The opinion of the court was delivered by: BERLE M. SCHILLER, District Judge
Plaintiff Buzzmarketing LLC ("Buzzmarketing") brings this suit
against Defendant The Upper Deck Company LLC ("Upper Deck") alleging four
causes of action: (1) breach of written contract; (2) breach of oral
contract; (3) breach of implied-in-fact contract; and (4) unjust
enrichment/quantum meruit. Defendant has moved for summary judgment,
arguing that Plaintiff cannot meet its burden of demonstrating the
existence of any written, oral, or implied contract or any actions that
would give rise to a quantum meruit claim. For the reasons set out below,
the Court grants summary judgment in favor of Upper Deck.
The following facts are undisputed, except where specifically noted
otherwise. Buzzmarketing is an advertising firm incorporated in
Pennsylvania (Compl. ¶ 1); Upper Deck is a California-based producer
of toys (Compl. ¶ 2). In January 2003, Upper Deck contacted
Buzzmarketing as part of a search for marketing firms to handle the
launch of a new toy, named "Breakey." (Hughes Dep. at 59.) The following month, Upper Deck's
Vice President of Sales Rich Henry attended an exhibition in New York,
where he met with Buzzmarketing CEO Mark Hughes. After discussing the
Breakey product, Henry requested that Hughes prepare a marketing proposal
for Upper Deck to evaluate. (Id. at 69-70.) Upper Deck rejected
each of the first four proposals, which were sent between March and April
2003. (Id. at 71-72, 157, 160-61; Def.'s Mot. for Summ. J. at
3-5.) On approximately April 15, Buzzmarketing sent to Upper Deck the
final proposal, which is the proposal at issue in this case. (Hughes Dep.
Ex. 18 at 2.) That proposal described a domestic marketing campaign that
entailed, in relevant part, paying a popular music group to endorse the
product. (See Hughes Decl. ¶ 6.) The proposal also contained
a clause stating that "[t]his Agreement may be executed in counterparts
and facsimile signatures shall suffice as originals." (Hughes Dep. Ex. 7
On May 14, Henry and Hughes had a phone conversation regarding the
final proposal. (Hughes Decl. ¶ 4; Def.'s Mot. for Summ. J. at 6.)
The content of this conversation is in dispute: Buzzmarketing alleges
that an oral contract was formed; Upper Deck states that it was merely a
part of the ongoing negotiations. After the conversation, Hughes emailed
an amended version of the final proposal to Upper Deck, along with a
request for a $122,500.00 wire transfer. (Hughes Dep. Ex. 7 at 1.)
On May 15, in response to Hughes's request for payment, Henry sent an
internal email asking Upper Deck's marketing director Louise Curcio to
"follow up on getting the contract signed and [Buzzmarketing's] money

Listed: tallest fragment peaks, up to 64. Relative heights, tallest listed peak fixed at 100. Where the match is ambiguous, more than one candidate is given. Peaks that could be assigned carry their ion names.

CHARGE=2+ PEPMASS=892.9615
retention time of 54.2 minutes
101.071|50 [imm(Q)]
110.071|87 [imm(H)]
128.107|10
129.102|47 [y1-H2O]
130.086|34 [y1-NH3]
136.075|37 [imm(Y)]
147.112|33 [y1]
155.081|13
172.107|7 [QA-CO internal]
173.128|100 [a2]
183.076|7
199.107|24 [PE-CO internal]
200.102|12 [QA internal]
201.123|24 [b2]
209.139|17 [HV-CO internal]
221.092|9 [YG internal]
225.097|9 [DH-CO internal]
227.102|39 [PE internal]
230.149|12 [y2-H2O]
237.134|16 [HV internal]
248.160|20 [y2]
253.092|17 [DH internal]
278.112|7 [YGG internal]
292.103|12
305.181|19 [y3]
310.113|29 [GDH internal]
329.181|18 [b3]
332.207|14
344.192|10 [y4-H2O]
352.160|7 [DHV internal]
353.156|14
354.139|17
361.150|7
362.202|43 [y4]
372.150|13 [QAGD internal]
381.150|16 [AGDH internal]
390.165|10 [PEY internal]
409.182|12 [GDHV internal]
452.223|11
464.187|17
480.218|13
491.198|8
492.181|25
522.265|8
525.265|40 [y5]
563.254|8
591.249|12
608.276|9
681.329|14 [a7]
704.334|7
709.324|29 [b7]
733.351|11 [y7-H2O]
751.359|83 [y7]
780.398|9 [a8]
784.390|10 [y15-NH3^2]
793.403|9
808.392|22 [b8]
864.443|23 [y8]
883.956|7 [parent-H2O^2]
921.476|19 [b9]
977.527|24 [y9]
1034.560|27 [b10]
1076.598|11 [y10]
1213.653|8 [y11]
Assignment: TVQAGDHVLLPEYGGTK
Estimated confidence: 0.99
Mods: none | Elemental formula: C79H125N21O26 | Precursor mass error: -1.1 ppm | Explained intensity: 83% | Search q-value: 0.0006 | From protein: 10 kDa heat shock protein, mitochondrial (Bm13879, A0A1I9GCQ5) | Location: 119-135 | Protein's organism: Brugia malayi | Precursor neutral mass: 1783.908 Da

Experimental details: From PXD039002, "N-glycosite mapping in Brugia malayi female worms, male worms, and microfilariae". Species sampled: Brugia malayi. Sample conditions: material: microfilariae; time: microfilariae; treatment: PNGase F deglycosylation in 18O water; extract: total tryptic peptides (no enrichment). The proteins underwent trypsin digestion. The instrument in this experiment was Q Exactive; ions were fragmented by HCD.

wired." (Hughes Dep. Ex. 11 at 1.)
On May 30, Upper Deck's marketing manager Kristy Watson phoned Hughes
to say that she would call him when the $122,500.00 was going to be
wired. (Hughes Decl. ¶ 8.) That same day, Curcio left a voicemail for Hughes stating that he would be
receiving the wire transfer on Monday or Tuesday of the following week.
(Id. ¶ 9.)
On May 31, an article appeared in Billboard Magazine quoting Jeff
Greenfield, of the marketing firm 1st Approach, as stating that Upper
Deck would be sponsoring a music group's domestic and European tours in
exchange for that group's endorsement of a new Upper Deck product.
See Liz Skinner, Bling! Bling! Ka-Ching!, BILLBOARD, May 31,
2003. Greenfield subsequently informed Hughes that someone from Upper
Deck (either Curcio or spokesperson Don Williams) had asked the Billboard
reporter to correct the article to reflect that the marketing arrangement
only covered domestic, not European, advertising. (Hughes Dep. at
On June 2, Upper Deck sent Hughes a revised version of the final
proposal. (Hughes Dep. Ex. 15.) On June 3, Hughes sent Upper Deck further
revisions to the written agreement. (Id. Ex. 16.) Later that
day, Upper Deck responded with yet more revisions. (Id. Ex. 17.)
Finally, on June 11, Henry called Hughes to inform him that Upper Deck
would not be launching the Breakey product, and therefore Buzzmarketing's
services would not be needed. (Hughes Decl. ¶ 10.) Henry also
requested an itemized list of Buzzmarketing's costs for reimbursement,
which Buzzmarketing submitted but Upper Deck never paid. (Id.)
Summary judgment is appropriate when the admissible evidence fails to
demonstrate a dispute of material fact and the moving party is entitled
to judgment as a matter of law. FED. R. CIV. P. 56(c); Anderson v.
Liberty Lobby, Inc., 477 U.S. 242, 247-48 (1986). When the moving
party does not bear the burden of persuasion at trial, that party may
meet its burden on summary judgment by showing that the nonmoving party's evidence is insufficient to
carry its burden of persuasion at trial. Celotex Corp. v.
Catrett, 477 U.S. 317, 323-24 (1986). Thereafter, the nonmoving
party demonstrates a genuine issue of material fact if sufficient
evidence is provided to allow a reasonable jury to find for him at trial.
Anderson, 477 U.S. at 248. In order to meet this burden, the
opposing party must point to specific, affirmative evidence in the record
and not simply rely on mere allegations, conclusory or vague statements,
or general denials in the pleadings. Celotex, 477 U.S. at 324.
In reviewing the record, "a court must view the facts in the light most
favorable to the nonmoving party and draw all inferences in that party's
favor." Armbruster v. Unisys Corp., 32 F.3d 768, 777 (3d Cir.
1994). Furthermore, a court may not make credibility determinations or
weigh the evidence in ruling upon the motion. See Reeves v. Sanderson
Plumbing Prods., 530 U.S. 133, 150 (2000); see also Goodman v.
Pa. Tpk. Comm'n, 293 F.3d 655, 665 (3d Cir. 2002).
A. Count I: Breach of ...